DWP to spend £40m on reassessing benefit payments after errors

Permanent secretary Peter Schofield details cost of deploying hundreds of civil servants to deal with historical errors

Photo: PA

The administrative burden of correcting historic mistakes in assessing claims for jobseekers’ allowance is expected to cost the Department for Work and Pensions £40m, its permanent secretary, Peter Schofield, has said.

DWP expected to spend around £21m in 2018-19, and a further £19m this financial year, reviewing around 320,000 benefit claims, Schofield said in a letter to parliament’s work and pensions committee.

The department estimates that as many as 105,000 people may have missed out on some of their Employment and Support Allowance – financial assistance paid to people who have a limited capacity to work because they are disabled or ill – between 2011 and 2014.


Last year DWP drafted in an extra 400 staff to help assess the cases and correct errors in calculating the means-tested part of the benefit, which arose from a national insurance error in 2011. Later in the year it redeployed a further 800 staff from within the department onto the exercise.

Schofield was responding to a question from the committee about how much this would cost the department. The cost of correcting the errors through repayments is already expected to cost the Treasury around £1.7bn by 2025.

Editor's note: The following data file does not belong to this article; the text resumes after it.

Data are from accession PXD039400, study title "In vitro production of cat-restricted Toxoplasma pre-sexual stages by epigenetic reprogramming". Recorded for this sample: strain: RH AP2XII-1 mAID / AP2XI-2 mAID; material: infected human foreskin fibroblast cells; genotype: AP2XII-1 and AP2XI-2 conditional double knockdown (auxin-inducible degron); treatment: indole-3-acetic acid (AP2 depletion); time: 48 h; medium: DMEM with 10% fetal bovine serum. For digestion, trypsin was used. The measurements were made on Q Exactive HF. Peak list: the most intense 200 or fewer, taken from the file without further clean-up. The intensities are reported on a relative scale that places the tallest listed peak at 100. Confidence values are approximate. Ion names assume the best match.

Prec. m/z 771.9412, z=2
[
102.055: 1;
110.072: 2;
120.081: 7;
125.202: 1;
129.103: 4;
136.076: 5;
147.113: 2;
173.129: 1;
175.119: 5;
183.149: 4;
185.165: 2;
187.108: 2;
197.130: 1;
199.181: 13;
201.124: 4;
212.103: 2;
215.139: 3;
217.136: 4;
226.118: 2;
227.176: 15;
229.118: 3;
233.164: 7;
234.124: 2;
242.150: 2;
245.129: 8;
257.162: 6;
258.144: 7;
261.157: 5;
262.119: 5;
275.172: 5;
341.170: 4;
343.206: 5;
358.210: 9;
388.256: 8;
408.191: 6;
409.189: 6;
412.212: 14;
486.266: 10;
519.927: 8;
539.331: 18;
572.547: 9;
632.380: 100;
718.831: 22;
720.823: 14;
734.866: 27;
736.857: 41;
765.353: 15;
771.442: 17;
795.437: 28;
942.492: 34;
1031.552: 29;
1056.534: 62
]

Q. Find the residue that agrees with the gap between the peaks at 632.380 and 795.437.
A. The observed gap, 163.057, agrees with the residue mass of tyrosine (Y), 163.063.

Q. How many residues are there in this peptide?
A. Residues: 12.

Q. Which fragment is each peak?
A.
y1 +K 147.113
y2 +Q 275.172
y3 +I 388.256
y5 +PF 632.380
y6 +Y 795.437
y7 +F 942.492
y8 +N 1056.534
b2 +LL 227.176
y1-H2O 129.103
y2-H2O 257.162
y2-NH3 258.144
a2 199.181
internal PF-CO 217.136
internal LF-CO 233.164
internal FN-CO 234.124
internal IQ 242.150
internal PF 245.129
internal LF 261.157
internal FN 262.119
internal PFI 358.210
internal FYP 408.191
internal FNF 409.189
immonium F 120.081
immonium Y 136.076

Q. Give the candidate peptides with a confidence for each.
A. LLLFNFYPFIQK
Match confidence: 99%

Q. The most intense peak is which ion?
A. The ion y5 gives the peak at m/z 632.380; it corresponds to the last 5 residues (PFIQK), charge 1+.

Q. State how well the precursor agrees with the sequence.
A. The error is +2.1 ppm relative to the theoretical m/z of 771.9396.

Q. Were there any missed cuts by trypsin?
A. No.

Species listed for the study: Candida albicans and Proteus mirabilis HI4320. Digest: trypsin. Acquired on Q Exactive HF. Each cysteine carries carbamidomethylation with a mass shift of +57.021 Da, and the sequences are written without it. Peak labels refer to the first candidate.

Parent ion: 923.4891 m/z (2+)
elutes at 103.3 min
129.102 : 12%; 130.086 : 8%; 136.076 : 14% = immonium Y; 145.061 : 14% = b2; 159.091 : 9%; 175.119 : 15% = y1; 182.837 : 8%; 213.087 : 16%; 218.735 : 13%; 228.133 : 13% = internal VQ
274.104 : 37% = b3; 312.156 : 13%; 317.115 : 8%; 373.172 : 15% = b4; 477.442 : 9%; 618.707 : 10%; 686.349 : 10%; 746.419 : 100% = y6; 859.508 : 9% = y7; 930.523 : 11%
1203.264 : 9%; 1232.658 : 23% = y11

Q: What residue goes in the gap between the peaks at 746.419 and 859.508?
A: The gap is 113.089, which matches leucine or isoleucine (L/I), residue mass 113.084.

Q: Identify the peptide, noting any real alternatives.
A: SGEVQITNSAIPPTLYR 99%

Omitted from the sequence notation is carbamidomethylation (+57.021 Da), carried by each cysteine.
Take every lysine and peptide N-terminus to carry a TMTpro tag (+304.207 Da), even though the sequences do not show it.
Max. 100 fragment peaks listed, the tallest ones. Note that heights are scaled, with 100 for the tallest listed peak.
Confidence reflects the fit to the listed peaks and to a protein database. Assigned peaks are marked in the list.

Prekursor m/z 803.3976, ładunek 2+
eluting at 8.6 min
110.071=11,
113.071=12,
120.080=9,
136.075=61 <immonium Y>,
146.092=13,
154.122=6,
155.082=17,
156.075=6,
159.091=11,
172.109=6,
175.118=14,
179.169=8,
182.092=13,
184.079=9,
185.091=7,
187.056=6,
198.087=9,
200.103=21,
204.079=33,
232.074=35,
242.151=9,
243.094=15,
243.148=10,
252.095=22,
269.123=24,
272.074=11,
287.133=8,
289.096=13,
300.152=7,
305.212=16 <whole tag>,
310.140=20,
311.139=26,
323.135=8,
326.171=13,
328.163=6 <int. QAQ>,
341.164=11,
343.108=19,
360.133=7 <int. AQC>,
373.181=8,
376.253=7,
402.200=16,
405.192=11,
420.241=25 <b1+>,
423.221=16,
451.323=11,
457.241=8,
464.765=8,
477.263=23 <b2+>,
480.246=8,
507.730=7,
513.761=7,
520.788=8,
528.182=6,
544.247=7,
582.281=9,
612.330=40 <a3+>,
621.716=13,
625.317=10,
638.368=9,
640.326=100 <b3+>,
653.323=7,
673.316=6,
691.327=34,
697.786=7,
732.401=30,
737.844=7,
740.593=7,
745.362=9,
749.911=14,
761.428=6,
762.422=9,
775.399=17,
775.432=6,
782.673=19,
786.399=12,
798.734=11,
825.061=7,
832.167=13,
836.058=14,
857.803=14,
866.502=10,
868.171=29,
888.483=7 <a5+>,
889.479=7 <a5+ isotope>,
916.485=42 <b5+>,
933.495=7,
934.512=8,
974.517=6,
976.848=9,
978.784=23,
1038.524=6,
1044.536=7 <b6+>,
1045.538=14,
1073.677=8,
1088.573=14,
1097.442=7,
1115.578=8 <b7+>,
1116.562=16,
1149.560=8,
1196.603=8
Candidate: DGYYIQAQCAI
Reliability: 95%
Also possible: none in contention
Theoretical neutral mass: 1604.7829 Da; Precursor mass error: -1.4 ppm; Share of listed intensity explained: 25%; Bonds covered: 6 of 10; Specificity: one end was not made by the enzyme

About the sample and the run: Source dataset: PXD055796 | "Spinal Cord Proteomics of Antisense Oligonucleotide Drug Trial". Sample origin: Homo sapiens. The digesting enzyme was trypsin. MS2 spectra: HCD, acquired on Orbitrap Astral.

His letter, dated 6 March, also showed some of the funding pressures facing his department. Schofield said 2019-20 was set to be the “most stretching year” of a four-year budget settlement decided at the 2015 Spending Review.

Schofield said the 2015 review awarded DWP only 95% of the DEL funding – the department’s discretionary budget – it required to deliver its departmental plan. It has therefore had to find “additional efficiencies” through, among other things, saving costs from third-party suppliers; a “more targeted approach” to spending on digital systems; and improving its use of technology.

The department’s spending budget for 2019-20 is £600m less than the previous year, Schofield said, “the lowest ever funding envelope for the department in recent history”.

“The plan will be challenging to deliver, and will require extremely close monitoring during the year to ensure we remain on track,” he said.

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